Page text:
We’ve got facts and numbers providing concrete data in areas of human concern — economics, epidemiology, incarceration rates proportional to racial demographics, to name a few. But plenty of folks still pretty much discard these numbers, or make up their own interpretations with seeming disregard for whether or not these conclusions are supported by real evidence.
And if we can do this in the face of verifiable truth, imagine the creative latitude we’ve got in the truly immeasurable realms of life.
The musical Rent contains a beautiful song, “Seasons of Love,” in which the chorus calls us to measure our lifetimes in terms of love — love expressed, love experienced, given and shared. For sure, absolutely, yes! It is also totally subjective. It’s up to each of us, individually, to determine whether this spells love in beard-seconds or sagans.
What I’m asking myself this week is: What intangible qualities of life am I struggling to quantify? How am I attempting to measure them? And does this serve me? Measuring love… worth… relevance… joy… peace… measuring whether or not I’m doing a good job… whether or not I am grateful enough… This is crazy-making stuff, and I need to find a different way of holding it all.
Comparison doesn’t work for abstract qualities, forms, and functions. There are no standard units. And it simply makes me miserable to try to “measure up” against other people, according to societal standards, imagining my parents’ expectations, against my own ideals… AGAINST anything — yuck to all of that.
And I’ve finally realized that Facebook is a total mind-f*¢k for me in this regard. I’m done with counting likes-comments-shares to try to crowdsource confidence. [I’m taking a break from Facebook, by the way. I’ll still put Bosque content on there every week since I know that’s how some people prefer to access it, but I’m staying away from my personal page until I can figure out a relationship with it that doesn’t feel toxic.]
The phrase, FOR GOOD MEASURE, popped into my head as I was thinking about this. This idiom means, essentially — a little extra, the required amount and then some, more than sufficient. As in, “Here’s a scrumptious slice of fresh peach pie, with a scoop of homemade vanilla ice cream for good measure.”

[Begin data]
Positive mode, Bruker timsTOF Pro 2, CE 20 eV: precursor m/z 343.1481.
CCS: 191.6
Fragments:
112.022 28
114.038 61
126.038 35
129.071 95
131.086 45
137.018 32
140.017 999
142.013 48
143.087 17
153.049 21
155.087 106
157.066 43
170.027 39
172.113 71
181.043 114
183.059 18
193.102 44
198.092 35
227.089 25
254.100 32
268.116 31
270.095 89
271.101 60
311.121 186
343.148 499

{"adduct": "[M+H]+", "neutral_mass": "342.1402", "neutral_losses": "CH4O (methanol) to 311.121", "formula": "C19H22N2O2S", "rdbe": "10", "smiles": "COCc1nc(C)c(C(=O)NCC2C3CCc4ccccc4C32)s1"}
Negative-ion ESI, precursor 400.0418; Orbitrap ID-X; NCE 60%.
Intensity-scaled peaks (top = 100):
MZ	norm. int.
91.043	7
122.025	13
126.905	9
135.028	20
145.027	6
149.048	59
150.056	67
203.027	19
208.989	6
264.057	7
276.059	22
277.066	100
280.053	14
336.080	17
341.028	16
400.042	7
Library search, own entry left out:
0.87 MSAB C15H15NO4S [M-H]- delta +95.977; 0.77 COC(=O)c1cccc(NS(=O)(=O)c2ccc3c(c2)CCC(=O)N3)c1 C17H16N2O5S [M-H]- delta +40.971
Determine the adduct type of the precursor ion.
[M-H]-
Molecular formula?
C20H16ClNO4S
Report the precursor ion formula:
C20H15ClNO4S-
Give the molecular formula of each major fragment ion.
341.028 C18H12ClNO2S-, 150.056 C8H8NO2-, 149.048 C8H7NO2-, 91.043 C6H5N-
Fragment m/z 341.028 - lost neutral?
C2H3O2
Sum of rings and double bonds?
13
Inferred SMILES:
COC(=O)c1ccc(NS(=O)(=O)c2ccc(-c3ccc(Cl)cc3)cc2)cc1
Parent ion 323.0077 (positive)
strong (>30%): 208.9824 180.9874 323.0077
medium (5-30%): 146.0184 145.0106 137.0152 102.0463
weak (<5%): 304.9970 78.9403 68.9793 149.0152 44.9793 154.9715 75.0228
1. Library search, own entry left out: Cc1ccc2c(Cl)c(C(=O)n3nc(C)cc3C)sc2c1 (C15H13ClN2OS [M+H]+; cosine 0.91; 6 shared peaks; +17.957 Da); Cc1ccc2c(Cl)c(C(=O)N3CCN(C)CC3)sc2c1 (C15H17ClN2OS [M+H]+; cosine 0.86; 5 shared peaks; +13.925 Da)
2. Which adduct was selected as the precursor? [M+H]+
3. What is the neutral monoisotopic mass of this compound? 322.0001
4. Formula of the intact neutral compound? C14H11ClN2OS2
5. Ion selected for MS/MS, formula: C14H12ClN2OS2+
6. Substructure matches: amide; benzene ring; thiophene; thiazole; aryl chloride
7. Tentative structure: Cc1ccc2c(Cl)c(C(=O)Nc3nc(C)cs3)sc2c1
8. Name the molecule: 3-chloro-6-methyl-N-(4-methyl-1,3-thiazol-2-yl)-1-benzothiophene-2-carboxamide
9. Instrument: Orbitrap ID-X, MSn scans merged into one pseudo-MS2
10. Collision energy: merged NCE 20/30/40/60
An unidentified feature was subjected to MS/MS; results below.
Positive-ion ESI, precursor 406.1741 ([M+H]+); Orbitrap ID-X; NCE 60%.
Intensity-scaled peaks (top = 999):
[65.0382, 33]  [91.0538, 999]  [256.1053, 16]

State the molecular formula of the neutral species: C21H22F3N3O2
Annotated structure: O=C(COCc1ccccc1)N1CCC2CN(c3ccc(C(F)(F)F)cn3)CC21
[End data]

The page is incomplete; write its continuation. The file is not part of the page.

So I’ve been wondering: what if we thought of ourselves this way? What if every aspect of our very existence was for good measure? Sufficient and then some. That extra bit of something special. An added dollop of sweetness. Not just enough, but more than enough.
Ralph Waldo Emerson wrote:
There is no great and no small
To the Soul that maketh all:
And where it cometh, all things are;
And it cometh everywhere.
Maybe the best thing would be to get off the measurement trip altogether. But I think probably it’s just in our nature to evaluate and assess, to discern and distinguish. And, often, this is quite helpful as we further ourselves along the paths of growth and progress that we choose to undertake.
Perhaps, though, we can cease the constant judgment of ourselves or the world lacking in comparison to some way we think that we should be or that it should be. Instead, how about we just look for opportunities to bring ourselves more fully to life in every given situation? Here I am, for good measure. Here you are, for good measure. Here we are, for good measure.
I can’t wait to be with you, friends. New content online this Sunday at BOSQUECSL.ORG, VIMEO.COM/BOSQUECSL, and FACEBOOK. Also, join us Tuesday evenings at 7:00 pm for a live Community Zoom (everyone is welcome). Be good to yourselves and each other. XO, Drew
© 2020 Drew Groves